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Executive Director, Corporate Quality - George Strodtbeck


This article is from the “Cummins: All Access” series, a compilation of unique, reality-based stories featuring Cummins employees. The series is designed to give a behind-the-scenes perspective of Cummins employees as they develop their careers.

A military Veteran employee’s skill set is as diverse as the experiences encountered during their career.  Veterans have the skill set to be leaders, attain goals under times of pressure and manage teams with reliable productivity.  George Strodtbeck is that type of Veteran leader who leads Cummins Quality Function.
George, a West Point graduate with a Bachelor’s Degree in Engineering, is responsible for Quality initiatives, such as the Cummins Operating System and Six Sigma, across Cummins global businesses.
“I’m responsible for how the processes of the company are developed.  Two examples, the Cummins Operating System, and new product development, guide how the work of the company is accomplished. Every company process must perform in a high-quality way because it is important to our customers and they have a right to expect. So, having clarity about the process is the reason we succeed in business.”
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George’s day starts with a Six Sigma review meeting.  He’s working with a Master Black Belt and project team members to construct a KJ analysis.  The analysis is sorted feedback into columns of data where larger issues can be understood for priority and improvement.
“We use Six Sigma to work on both difficult and common business problems.  Whenever there is a mystery, we rely on Six Sigma as Cummins language of continuous improvement.  The magic of the Six Sigma structure is that it helps us support each project in a common and disciplined way.”
After the meeting, George visits with a member of his quality team to talk about her development.  She’s been in a two year Six Sigma Black Belt rotation in Cummins Fuel Systems working on projects in metrology and supply chain processes.
“We meet once a month in a mentoring relationship to discuss questions she has about Cummins systems, our leadership and how the company information flows globally.  Today, we discussed how she could translate the result of one of her projects to develop people around the region.  I’m really excited about her career development and how she is progressing.”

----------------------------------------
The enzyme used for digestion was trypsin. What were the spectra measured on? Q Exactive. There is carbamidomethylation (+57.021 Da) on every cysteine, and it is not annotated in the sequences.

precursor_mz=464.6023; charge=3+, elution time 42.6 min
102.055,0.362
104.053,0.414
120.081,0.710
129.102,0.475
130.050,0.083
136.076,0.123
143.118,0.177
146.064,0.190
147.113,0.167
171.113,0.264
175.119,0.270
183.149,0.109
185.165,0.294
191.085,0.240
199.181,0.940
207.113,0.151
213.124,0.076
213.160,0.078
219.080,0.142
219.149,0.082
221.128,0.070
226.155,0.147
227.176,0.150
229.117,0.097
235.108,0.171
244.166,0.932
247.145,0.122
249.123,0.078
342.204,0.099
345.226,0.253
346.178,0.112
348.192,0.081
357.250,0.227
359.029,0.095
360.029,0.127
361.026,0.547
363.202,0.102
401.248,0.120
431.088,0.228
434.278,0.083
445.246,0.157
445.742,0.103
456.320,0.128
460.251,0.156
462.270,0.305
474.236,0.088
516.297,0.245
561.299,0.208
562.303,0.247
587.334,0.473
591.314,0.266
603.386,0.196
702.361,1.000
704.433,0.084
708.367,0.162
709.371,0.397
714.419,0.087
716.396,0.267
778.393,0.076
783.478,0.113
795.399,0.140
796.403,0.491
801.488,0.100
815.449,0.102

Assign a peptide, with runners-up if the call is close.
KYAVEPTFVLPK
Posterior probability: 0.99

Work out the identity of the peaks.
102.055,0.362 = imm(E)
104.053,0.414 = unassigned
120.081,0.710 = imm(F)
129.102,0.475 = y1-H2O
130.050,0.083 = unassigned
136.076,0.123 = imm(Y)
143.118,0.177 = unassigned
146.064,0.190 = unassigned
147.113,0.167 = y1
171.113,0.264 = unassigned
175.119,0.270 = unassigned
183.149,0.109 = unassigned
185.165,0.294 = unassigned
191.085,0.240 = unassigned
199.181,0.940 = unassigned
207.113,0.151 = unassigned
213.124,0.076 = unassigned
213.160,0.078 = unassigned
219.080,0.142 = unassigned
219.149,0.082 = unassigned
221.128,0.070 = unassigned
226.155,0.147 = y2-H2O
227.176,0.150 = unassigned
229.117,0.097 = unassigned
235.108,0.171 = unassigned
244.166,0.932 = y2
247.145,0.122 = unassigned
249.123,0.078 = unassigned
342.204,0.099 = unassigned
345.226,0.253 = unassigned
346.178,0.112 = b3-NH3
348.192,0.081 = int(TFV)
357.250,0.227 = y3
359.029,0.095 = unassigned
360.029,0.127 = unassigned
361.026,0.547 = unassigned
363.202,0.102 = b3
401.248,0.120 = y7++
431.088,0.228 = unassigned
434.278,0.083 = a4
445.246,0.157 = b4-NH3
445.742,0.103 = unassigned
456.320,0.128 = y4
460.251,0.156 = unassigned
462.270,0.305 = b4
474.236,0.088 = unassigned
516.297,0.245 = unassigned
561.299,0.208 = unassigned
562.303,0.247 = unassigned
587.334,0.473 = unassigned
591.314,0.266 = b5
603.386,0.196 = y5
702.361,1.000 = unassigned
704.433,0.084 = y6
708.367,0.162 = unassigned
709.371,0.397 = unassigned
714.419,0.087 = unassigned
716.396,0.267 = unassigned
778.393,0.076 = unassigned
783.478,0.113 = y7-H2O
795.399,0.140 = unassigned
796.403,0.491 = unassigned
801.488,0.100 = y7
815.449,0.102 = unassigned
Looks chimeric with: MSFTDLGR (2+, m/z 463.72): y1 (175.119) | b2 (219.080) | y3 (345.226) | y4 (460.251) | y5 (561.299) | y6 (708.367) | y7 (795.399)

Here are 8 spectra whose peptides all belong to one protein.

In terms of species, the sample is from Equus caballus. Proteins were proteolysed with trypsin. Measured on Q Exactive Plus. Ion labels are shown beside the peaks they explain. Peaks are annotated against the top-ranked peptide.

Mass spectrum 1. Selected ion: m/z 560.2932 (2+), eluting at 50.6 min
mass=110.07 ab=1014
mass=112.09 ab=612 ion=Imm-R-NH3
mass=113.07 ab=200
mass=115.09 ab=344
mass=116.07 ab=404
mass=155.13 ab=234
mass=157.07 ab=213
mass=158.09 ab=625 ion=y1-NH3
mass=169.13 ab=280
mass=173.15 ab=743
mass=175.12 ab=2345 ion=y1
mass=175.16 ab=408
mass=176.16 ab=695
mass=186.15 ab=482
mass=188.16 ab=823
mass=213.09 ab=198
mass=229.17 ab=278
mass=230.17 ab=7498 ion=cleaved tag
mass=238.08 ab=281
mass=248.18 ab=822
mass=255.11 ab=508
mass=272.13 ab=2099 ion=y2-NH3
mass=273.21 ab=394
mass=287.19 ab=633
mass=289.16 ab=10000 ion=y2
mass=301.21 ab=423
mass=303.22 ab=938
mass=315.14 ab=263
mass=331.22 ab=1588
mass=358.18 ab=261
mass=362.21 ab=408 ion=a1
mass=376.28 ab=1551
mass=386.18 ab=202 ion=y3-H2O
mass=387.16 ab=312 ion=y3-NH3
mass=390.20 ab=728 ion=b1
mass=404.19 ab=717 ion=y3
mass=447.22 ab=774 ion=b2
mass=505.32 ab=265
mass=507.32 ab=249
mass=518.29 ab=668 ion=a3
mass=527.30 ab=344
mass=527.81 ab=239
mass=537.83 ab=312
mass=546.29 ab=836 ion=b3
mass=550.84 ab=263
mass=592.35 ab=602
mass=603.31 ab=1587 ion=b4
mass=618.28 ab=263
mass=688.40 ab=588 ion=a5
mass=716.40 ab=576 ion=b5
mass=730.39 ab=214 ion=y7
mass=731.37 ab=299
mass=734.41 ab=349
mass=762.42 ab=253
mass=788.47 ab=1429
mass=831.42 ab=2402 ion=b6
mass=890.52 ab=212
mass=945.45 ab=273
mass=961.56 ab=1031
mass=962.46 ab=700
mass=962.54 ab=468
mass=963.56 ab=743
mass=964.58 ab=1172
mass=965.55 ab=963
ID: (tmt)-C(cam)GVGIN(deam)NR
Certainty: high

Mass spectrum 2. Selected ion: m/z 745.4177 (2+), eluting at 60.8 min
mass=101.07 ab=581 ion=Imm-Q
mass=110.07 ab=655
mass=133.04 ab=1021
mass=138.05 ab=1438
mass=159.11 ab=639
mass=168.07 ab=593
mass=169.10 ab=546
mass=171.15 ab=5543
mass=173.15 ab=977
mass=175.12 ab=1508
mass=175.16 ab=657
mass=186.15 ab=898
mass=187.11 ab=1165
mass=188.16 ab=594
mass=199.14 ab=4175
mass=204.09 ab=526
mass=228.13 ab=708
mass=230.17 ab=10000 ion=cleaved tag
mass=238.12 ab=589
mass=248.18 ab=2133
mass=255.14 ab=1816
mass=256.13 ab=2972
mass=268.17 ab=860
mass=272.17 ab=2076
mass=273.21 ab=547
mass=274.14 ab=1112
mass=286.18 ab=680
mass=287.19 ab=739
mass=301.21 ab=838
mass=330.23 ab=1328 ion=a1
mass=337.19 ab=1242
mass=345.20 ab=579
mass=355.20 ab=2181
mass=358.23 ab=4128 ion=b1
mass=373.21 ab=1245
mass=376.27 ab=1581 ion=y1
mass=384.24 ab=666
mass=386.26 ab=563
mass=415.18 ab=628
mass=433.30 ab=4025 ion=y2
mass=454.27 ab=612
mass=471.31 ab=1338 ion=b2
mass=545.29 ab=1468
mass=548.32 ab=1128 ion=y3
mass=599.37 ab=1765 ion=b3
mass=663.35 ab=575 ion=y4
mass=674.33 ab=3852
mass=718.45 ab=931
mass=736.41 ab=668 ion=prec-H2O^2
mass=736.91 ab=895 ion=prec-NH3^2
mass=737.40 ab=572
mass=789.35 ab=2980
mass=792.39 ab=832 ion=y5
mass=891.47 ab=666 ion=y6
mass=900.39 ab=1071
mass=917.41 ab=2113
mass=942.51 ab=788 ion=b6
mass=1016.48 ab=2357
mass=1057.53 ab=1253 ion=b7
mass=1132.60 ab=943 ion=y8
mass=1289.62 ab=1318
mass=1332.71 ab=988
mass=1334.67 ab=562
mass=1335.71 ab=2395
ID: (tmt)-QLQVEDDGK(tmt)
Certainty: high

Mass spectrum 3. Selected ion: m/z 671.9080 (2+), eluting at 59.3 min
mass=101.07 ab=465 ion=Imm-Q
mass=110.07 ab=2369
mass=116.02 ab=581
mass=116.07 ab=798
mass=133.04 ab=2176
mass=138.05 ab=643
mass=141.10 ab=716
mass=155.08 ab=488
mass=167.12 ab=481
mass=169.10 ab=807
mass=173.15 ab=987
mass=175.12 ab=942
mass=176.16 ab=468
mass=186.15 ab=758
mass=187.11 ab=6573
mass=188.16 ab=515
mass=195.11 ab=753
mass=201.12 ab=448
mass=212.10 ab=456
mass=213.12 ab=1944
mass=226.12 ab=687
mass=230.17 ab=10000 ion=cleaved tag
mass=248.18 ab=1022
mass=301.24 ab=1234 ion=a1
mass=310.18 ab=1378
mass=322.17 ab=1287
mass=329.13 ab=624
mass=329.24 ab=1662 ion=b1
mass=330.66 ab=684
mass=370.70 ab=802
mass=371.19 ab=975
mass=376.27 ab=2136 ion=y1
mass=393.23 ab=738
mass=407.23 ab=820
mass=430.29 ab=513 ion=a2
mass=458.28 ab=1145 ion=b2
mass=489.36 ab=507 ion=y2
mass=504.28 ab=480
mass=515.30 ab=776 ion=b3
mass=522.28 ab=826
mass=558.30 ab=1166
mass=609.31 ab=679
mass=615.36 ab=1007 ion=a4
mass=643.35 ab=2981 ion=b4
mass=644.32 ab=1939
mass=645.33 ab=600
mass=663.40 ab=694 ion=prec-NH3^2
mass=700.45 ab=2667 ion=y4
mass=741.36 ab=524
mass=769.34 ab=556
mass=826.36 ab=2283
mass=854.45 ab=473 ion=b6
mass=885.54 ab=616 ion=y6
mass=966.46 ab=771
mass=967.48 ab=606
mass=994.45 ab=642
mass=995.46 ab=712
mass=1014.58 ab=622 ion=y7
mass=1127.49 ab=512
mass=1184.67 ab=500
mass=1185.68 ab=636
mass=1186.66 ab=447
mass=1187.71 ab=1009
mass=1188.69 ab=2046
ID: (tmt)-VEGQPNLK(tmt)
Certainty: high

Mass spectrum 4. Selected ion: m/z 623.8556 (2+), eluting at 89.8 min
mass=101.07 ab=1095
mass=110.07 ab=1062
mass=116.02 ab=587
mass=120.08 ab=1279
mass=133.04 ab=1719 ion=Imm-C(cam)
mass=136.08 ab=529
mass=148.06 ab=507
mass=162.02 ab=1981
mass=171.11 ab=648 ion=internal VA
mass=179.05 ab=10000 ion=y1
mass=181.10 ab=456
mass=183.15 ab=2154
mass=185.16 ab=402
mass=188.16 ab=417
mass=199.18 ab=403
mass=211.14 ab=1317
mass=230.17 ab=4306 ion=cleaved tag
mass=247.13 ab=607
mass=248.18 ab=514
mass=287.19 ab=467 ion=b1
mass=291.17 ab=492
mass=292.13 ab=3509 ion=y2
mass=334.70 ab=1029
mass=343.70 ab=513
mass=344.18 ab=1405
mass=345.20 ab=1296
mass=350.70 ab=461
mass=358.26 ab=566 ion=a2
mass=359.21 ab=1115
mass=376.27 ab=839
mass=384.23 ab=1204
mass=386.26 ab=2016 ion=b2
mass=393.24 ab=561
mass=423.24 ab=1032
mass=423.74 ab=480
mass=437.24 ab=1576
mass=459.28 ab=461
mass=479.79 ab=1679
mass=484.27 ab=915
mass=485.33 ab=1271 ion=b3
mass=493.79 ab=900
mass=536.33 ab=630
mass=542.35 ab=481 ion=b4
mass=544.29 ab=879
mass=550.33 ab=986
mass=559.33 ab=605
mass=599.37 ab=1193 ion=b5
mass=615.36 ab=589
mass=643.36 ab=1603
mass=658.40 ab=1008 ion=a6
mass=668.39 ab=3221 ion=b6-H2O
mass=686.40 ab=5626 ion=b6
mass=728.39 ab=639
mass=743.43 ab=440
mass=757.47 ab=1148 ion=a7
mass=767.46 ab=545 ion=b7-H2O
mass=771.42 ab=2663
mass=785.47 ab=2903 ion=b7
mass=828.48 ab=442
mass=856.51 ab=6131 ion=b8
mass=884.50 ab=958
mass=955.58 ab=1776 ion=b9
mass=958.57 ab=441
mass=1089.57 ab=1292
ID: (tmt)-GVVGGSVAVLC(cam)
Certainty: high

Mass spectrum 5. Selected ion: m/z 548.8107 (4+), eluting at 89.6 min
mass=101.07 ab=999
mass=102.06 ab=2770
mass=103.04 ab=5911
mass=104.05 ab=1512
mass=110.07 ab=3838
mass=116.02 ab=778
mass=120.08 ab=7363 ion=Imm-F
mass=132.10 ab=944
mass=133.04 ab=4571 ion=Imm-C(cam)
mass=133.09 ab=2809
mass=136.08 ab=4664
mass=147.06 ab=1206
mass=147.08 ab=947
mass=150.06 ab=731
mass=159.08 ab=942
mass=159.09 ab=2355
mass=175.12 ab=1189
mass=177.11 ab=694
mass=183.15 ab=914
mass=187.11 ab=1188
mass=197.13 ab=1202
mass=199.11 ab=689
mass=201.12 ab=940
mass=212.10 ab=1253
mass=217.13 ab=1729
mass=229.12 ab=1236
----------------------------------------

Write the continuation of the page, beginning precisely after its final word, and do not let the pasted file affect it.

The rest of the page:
George returns to his desk and reviews an internal supply chain white paper written by a member of his team.  It’s a chance to refocus and refine his thoughts during a quiet time and provide feedback to the author from a leadership perspective.
Next, George heads out for a working lunch with a group working on the Cummins Business Model and Operating System.  The group is discussing an initiative from Cummins CEO, Tom Linebarger, and his direction to begin sharing functional best practices globally across the Company   
“Today we’re discussing our CEO’s review of each business unit.  We’re trying to accelerate the impact of new employees and speed up the learning curve inside the Company.  With so many new employees at Cummins, it is important that people hit the ground running.”
Training is important to George, especially since he knows our Company is growing.
“Cummins is making great strides to develop our employees globally.  No matter where we’re building it our products in the world – we expect the same quality.  We must keep asking ‘How do we improve processes so employees can do their best each day’?”
Later in the afternoon, George discusses a new supply chain strategy called postponed product differentiation with a colleague at an international manufacturing facility as they launch an important new product line.
“An example is to build base engines in one global facility in large quantities and add components later to meet the requirements of a firm order.  This strategy meets an important customer need to receive our products when they need them.  Working in a partnership with regional suppliers want to assemble final product as late in the demand cycle as possible.  And, while speed is important, keeping high-quality standards is just as important.”
Toward the end of his day, George has a conference call with members of Cummins Supply Chain Leadership Team (CSCLT) about a recent Net Promoter Score workshop to drive continuous improvement. They are analyzing feedback from global cross-functional teams about ongoing supply chain improvement.
“We’re on the phone with our team around the world discussing synchronized business processes.  As we implement our Synchronized Business Planning (SBP) approach more broadly, our supply chains have to continuously improve to be responsive to different customer needs and expectations.  The global integration of our supply chain is an important component of making our products and services so good that Cummins is their only power systems alternative.”
Finally, as George is leaving for the day to meet his wife and friends for dinner, he reflects on a recent presentation he gave to engineering students at Rose Hulman University in Indiana.
“I think about our younger generation studying engineering quite often.  Our future at Cummins is bright and we’re taking time to reinvest in each of our young employees just out of college.  It’s important to provide ongoing, professional education and development to meet the needs of our customers in today’s fast-paced environment.  Our Quality organization realizes it’s important, and we think each day about how to improve the future of our team around the world.”